The first mention of an East India appears in Harry Johnson’s 1882 Bartender’s Manual. This slightly different and rather better recipe is adapted from Ted Haigh's Vintage Spirits & Forgotten Cocktails.
Created in 2003 by Yours truly (Simon Difford), London, England. Inspired by the Palermo cocktail discovered in 2001 at Hotel du Vin, Bristol, England and named after the grape varieties Ugni and Sauvignon Blanc. Ugni Blanc is the most common grape variety in Cognac, and Sauvignon Blanc is the grape variety in the wine which best seems to suit this drink.
Probably the most famous of all punch recipes this is believed to have originated at a Philadelphia fishing and social club called the ‘State in Schuylkill Fishing Corporation’ which was established in 1732 with a club house built on the banks of Pennsylvania’s Schuylkill River (pronounced Skoo-kul). When the drink was first made here is unknown but drinks historian David Wondrich says the first written reference to the Fish House Punch appeared in 1794. Others say it was first made in 1848 by Shippen Willing of Philadelphia to celebrate women being allowed into the Fish House for the first time for a Christmas Party. Whatever the origin, as with all traditional punch recipes, this would have originally been mixed in larger quantities and served from a punch bowl. Many modern variations use soda water (club soda) in place of mineral water. The inclusion of peach liqueur is a modern substitute for the traditional barrel-aged peach brandy. However, some believe the Schuylkill original omitted peach entirely. The following poem may be recited when serving a Fish House Punch. There's a little place just out of town, Where, if you go to lunch, They'll make you forget your mother-in-law With a drink called Fish-House Punch.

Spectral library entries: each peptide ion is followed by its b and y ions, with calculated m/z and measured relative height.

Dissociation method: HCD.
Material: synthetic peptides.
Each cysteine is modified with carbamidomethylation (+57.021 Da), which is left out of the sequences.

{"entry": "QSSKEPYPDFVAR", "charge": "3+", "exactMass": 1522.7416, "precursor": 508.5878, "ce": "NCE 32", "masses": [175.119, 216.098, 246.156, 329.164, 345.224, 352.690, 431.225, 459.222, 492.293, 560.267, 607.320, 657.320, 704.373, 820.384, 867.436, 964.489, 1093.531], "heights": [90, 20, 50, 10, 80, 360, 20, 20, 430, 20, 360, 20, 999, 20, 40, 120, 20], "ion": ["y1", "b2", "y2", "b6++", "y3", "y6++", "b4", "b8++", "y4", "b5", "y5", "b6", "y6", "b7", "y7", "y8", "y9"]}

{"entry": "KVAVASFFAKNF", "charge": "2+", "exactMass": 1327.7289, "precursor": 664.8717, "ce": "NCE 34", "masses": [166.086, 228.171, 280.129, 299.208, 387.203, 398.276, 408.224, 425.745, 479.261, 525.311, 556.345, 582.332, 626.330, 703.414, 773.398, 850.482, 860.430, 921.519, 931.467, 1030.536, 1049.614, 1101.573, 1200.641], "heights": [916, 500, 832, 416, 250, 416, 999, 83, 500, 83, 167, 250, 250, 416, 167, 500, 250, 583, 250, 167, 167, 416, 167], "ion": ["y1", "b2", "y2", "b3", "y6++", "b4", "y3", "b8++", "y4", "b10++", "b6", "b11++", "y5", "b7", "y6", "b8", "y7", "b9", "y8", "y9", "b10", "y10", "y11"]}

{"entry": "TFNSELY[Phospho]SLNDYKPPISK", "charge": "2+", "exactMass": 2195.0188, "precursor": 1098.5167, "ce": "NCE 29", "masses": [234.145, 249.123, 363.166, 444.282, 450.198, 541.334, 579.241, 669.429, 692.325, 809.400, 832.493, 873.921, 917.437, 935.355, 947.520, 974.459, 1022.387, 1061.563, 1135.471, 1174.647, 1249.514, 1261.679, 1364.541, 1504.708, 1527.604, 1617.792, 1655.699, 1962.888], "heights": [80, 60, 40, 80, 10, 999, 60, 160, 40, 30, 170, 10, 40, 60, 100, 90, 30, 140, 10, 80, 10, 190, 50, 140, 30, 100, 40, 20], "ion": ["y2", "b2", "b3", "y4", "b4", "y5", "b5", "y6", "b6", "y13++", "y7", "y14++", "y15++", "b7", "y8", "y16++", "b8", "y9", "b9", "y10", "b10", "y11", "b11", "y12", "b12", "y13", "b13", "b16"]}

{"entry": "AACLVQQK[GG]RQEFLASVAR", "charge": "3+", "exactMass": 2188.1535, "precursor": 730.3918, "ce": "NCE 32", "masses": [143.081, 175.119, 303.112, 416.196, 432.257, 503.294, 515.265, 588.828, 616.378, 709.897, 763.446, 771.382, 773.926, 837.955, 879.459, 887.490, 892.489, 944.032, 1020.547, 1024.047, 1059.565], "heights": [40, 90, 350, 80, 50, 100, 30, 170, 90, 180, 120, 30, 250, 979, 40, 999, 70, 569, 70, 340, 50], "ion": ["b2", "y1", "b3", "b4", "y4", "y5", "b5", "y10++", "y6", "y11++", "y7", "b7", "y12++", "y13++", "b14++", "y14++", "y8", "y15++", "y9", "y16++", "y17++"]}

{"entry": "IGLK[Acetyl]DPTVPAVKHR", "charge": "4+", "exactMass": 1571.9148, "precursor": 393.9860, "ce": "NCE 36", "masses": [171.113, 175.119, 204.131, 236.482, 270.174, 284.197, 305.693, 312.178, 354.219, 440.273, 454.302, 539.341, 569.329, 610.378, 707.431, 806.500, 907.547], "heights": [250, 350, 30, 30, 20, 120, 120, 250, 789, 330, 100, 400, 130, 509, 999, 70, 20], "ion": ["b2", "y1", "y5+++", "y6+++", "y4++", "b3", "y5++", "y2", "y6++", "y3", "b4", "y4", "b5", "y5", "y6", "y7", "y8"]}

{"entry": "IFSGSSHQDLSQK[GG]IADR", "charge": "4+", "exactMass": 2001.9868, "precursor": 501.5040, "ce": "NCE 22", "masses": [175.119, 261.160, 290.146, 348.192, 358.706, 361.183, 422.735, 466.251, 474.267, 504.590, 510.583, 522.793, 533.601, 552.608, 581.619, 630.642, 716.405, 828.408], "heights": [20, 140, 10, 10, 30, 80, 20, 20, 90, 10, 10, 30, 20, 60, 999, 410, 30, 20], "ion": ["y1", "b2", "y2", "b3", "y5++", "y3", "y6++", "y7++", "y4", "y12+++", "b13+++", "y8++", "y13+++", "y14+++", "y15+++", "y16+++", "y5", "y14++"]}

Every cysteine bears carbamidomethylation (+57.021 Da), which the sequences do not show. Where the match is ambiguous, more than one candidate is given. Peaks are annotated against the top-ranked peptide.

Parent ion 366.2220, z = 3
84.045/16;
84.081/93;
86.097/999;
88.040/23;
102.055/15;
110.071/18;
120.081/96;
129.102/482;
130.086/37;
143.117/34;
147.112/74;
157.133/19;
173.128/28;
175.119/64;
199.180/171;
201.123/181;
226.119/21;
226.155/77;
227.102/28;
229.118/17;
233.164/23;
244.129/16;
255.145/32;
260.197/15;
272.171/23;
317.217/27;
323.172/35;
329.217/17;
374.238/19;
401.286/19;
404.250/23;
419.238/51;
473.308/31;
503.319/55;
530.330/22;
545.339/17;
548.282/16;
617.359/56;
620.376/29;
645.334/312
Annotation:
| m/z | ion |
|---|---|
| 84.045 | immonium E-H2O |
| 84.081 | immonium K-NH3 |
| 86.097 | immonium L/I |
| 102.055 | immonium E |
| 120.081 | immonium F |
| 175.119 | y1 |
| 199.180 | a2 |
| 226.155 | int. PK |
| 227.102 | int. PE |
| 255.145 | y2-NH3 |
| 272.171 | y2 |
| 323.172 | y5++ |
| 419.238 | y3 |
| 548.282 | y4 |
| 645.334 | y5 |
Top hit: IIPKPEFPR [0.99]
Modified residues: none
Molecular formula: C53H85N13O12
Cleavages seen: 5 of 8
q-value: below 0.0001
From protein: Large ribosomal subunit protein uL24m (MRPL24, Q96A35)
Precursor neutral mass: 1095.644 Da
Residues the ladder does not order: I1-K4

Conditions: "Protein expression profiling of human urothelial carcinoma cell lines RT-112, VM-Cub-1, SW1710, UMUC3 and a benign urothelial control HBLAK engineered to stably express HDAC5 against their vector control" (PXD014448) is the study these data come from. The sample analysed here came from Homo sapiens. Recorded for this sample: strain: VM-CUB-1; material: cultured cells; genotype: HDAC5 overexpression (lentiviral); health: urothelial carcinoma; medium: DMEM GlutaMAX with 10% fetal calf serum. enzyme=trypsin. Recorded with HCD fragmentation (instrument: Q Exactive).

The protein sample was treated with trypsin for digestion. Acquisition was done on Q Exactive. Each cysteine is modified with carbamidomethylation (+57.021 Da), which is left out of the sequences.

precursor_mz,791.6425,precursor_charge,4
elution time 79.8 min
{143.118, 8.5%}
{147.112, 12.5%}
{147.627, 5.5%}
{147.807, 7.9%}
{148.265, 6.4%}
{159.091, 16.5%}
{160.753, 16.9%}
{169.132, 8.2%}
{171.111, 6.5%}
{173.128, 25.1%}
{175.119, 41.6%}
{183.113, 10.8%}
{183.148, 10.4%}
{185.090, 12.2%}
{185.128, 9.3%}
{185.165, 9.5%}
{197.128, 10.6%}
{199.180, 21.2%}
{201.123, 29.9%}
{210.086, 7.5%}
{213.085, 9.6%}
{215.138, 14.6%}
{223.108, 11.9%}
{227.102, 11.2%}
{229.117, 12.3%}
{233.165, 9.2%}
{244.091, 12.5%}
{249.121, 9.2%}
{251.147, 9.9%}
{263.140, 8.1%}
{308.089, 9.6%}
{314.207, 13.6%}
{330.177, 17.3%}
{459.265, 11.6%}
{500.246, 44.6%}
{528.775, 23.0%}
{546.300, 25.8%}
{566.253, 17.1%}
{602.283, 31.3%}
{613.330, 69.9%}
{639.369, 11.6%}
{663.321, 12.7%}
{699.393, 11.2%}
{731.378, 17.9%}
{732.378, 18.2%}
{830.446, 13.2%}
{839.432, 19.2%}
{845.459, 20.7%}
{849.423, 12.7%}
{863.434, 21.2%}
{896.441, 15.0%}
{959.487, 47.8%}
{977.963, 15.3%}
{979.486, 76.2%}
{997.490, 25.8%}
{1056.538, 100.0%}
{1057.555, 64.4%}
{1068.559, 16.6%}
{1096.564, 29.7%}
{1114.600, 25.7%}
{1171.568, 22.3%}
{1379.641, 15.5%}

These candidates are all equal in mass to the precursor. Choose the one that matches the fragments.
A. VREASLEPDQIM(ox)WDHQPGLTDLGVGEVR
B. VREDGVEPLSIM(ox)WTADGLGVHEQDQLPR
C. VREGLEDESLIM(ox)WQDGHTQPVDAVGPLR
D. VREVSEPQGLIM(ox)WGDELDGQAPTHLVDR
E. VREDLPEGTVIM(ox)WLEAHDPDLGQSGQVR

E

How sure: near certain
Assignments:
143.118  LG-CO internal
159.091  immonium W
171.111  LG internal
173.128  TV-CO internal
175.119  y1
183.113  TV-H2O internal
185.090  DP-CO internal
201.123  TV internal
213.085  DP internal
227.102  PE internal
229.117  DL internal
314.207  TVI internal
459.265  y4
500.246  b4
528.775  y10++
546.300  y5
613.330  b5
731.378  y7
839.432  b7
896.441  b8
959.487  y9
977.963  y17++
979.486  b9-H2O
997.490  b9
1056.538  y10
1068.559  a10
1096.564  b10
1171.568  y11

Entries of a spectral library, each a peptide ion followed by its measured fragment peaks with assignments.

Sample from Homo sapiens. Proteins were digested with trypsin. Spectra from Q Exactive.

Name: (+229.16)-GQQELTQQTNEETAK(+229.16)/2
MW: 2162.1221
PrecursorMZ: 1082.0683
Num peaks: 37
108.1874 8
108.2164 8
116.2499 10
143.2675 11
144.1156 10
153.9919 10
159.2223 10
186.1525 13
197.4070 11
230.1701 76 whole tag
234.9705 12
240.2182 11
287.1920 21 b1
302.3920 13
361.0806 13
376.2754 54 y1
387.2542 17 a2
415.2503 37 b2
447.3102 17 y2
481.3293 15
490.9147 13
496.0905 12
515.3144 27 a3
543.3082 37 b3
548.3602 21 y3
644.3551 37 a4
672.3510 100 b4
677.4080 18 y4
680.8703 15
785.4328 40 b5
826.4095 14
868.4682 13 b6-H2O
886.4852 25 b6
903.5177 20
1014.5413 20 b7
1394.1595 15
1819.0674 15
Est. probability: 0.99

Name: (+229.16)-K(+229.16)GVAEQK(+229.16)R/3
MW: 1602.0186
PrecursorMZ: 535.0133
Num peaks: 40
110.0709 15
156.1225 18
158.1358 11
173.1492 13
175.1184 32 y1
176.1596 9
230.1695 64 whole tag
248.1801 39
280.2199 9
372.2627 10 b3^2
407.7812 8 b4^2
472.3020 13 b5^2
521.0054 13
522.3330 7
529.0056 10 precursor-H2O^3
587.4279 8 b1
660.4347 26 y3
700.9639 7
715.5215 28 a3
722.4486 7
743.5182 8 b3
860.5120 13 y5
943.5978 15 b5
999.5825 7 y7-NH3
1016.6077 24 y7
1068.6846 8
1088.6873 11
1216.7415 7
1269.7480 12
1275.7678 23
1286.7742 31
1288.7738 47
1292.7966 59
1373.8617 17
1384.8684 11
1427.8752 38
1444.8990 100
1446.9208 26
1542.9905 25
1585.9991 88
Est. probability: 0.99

Created in 2016 by Seth Brammer at Filament, Dallas, Texas, USA. Seth’s original recipe uses the same proportions shown here but with Paul Beau VS cognac, Luxardo Sangue Morocco, Regan's Orange Bitters, Bakers bitters and Val de Mer Brut.
Our adaptation of a recipe presented by Jamie Oliver and Jimmy Doherty on Friday 9th August 2013 at Simon Difford’s Cabinet Room in London as their entry to the diffordsguide Beer-tail Competition for London Cocktail Week 2013. Also known as Huckle-my-butt and Huckle-and-buff, Huckle-my-buff is an early 18th century hot drink combining gin or cognac and beer. Jamie and Jimmy resurrected the Huckle-my-buff and gave it a modern twist with the use of nitrous oxide and a sous-vide in place of the traditional red-hot poker. The Jamie and Jimmy recipe was as follows: whisk 1 fresh egg yolk then slowly whisk in 20 grams muscovado sugar, 35ml cognac, 150ml Harvey’s Stout beer and 0.8ml ginger juice. Pour mixture into a soda syphon, close and charge with nitrous oxide (laughing gas/N2O). Gently warm the filled cream whipper to 60°C in a sous-vide (water bath). Discharge warmed syphon into glass. Finish with freshly grated nutmeg.
Created in 1938 by Walter Bergeron, the then head bartender at what is now the Carousel bar at the Monteleone Hotel, New Orleans, USA. Pronounced 'Voo-Ka-Ray', it is named after the French term for New Orlean's French Quarter and literally translates as 'old square'.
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